The combination of inexpensive goods, mail-order distribution and a well-honed simple sales pitch were a hard combination to beat. Kives took his "Feather Touch Knife" on the road starting in August, 1965 and by Christmas had sold one million knives with a net profit of one dollar a knife. [2] In 1966, Kives released K-Tel's first Compilation album, a collection of 25 Country songs.

K-Tel was formally founded in 1968. After a very successful 1970s, the company expanded rapidly both through acquisitions in their core area of business as well as diversifying into other areas. The company acquired rival Candlelite Records in 1980, and also formed subsidiaries in areas such as real estate and oil exploration[3]. By 1984, the high-risk ventures had sapped the company's fortunes and K-Tel was unable to meet the payroll. K-Tel filed for Chapter 11 bankruptcy protection.[4]

Mickey Elfenbein, Mr. Kives' nephew was appointed CEO of the publicly-traded US entity K-Tel International in 1993[5] Elfenbein remained CEO of the company into the late 1990s, during which period the company achieved a strong resurgence in worldwide sales primarily of music-related products and had a successful NASDAQ IPO trading under the symbol KTEL. Elfenbein was recognized by Business Week Magazine in 1994 as the CEO of the 7th best publicly traded company in the country, based on growth and profitability.[citation needed]

K-Tel were unable to sustain the growth and profitability. The comapny was taken private in a 1 to 5000 reverse split on July 18, 2007[6] changing their symbol to KTLI and moving from the NASDAQ market to the over-the-counter market.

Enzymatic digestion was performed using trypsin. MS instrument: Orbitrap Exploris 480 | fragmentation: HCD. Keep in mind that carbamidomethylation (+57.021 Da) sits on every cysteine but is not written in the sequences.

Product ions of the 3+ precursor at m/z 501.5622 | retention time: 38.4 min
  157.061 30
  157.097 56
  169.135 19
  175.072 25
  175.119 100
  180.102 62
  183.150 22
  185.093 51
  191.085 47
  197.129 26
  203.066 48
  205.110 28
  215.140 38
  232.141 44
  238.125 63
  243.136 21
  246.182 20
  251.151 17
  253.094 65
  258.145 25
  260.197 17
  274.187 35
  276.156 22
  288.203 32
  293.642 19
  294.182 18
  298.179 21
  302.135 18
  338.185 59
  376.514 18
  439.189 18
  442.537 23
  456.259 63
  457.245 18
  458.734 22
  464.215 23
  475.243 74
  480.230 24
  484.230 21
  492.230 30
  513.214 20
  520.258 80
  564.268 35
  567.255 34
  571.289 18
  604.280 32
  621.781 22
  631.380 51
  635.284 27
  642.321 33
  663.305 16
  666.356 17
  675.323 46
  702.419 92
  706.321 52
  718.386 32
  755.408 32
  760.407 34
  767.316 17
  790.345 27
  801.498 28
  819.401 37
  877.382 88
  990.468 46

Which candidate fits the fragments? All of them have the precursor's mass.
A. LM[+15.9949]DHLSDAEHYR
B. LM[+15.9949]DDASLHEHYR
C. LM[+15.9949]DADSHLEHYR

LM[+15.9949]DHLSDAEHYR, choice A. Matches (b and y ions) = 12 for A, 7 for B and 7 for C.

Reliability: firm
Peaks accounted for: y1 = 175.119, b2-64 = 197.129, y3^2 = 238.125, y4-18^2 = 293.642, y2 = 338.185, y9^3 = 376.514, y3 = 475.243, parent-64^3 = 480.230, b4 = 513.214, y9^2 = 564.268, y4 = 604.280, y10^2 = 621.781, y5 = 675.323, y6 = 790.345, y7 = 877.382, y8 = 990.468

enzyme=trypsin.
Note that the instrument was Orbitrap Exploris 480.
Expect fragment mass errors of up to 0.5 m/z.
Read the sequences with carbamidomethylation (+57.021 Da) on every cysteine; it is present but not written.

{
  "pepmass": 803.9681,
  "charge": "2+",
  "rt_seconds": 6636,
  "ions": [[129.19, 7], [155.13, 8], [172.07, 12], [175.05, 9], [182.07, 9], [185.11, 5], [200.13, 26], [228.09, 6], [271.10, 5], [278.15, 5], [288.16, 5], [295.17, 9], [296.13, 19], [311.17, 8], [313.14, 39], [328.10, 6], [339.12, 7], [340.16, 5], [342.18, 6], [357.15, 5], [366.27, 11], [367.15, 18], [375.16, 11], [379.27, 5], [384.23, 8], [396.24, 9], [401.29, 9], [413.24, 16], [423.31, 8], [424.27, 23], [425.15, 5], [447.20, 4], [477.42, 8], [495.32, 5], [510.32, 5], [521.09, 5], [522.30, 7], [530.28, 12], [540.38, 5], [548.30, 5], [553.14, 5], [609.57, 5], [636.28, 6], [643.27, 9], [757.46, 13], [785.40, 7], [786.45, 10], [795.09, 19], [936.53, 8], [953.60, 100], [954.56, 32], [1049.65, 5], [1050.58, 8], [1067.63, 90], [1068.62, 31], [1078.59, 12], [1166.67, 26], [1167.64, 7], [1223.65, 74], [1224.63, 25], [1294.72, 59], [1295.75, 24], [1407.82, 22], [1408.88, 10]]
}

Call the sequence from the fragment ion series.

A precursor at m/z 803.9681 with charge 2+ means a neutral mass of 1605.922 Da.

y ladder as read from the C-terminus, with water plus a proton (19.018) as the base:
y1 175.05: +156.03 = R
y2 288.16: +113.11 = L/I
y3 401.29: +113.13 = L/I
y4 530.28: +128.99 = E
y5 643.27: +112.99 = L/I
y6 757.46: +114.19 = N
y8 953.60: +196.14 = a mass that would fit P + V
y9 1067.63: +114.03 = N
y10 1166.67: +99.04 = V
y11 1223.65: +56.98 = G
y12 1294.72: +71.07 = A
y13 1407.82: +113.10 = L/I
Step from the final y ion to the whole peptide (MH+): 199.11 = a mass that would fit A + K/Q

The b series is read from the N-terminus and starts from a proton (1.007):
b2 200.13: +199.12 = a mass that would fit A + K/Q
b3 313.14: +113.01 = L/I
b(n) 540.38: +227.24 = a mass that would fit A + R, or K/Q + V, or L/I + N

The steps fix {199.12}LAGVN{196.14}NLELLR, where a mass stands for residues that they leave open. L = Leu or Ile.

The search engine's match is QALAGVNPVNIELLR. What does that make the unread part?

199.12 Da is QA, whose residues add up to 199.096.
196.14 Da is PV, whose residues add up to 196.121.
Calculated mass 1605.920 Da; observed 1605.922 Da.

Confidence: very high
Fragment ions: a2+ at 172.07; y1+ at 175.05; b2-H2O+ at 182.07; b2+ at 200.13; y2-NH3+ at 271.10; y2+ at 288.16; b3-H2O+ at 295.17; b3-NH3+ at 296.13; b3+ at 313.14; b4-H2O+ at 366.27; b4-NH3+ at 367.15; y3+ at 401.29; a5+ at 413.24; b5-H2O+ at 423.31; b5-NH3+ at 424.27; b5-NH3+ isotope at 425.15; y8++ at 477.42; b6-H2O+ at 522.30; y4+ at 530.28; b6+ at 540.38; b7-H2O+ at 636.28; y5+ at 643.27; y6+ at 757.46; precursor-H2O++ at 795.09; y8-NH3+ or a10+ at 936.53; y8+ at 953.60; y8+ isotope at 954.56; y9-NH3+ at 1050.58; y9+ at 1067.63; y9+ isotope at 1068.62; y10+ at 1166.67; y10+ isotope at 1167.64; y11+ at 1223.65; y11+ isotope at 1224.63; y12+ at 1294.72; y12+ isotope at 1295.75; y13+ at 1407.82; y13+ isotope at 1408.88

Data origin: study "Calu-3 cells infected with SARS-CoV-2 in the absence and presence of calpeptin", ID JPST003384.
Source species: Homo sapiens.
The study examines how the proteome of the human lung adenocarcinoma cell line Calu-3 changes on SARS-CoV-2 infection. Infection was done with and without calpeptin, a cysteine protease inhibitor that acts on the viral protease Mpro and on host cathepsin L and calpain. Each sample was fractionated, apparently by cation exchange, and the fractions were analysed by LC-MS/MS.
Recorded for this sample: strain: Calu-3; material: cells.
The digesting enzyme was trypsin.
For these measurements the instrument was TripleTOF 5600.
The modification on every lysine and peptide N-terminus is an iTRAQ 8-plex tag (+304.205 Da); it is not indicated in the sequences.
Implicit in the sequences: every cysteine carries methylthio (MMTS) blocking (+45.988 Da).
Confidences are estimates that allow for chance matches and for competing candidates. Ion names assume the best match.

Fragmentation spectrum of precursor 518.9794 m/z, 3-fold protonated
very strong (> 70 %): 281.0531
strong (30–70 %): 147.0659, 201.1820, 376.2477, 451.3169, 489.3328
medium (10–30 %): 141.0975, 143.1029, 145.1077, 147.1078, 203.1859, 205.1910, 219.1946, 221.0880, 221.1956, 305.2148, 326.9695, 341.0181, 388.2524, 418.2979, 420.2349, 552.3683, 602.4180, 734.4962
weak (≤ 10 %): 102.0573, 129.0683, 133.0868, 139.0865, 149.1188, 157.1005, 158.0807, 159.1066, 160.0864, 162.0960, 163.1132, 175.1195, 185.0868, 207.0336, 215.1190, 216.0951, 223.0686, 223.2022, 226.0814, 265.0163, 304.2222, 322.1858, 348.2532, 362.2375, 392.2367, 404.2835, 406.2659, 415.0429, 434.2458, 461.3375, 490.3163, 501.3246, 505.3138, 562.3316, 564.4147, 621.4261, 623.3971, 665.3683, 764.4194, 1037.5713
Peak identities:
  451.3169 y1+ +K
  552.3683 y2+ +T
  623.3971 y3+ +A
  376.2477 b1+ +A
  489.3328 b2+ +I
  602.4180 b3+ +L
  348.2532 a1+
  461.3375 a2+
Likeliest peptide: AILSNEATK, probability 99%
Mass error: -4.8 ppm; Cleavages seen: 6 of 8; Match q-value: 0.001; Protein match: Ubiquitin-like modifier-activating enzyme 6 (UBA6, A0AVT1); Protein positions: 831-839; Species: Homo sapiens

The company earned significant revenues with a move into the music business, capitalizing on the business of releasing compilation albums that combined material from a number of popular artists -- "20 Original Hits! 20 Original Stars!" -- on a single theme album.[citation needed] The company could earn significant revenue in this way, because they negotiated directly with artists and labels for the rights to reproduce their original recordings, in the process also securing a long-term asset through adding those recordings to their catalog.[citation needed] The company also created original records, the most notable of which were the "Hooked On..." series, starting with Hooked on Classics.[citation needed] In 1995, the company released the "Club Mix" dance compilation series, which became the highest selling music series in the company's history, with several RIAA Gold and Platinum certifications.[7] The Club Mix dance series was created and produced by Elfenbein's son, Mark Elfenbein, who was VP of A&R for the company throughout the 1990s.[citation needed]

Today, K-Tel remains one of the most well-known brands associated with TV marketing and the music industry, and the work of the 1970s, 1980s and 1990s in amassing an extensive catalog that may turn out to be particularly shrewd. The company is hoping to leverage their significant back catalog in a digital rights and distribution offering that supplies content to large online music retailers such as iTunes, Puretracks and Amazon.com.

jedo1507r
10-22-2007, 07:27 AM
From what I have, K-Tel's "Music Express" (1975), where songs were no more than two minutes, it sounds worse than an LP intended for kids. "Chart Action '83" was sonically similar, but with less songs and songs that run to three minutes.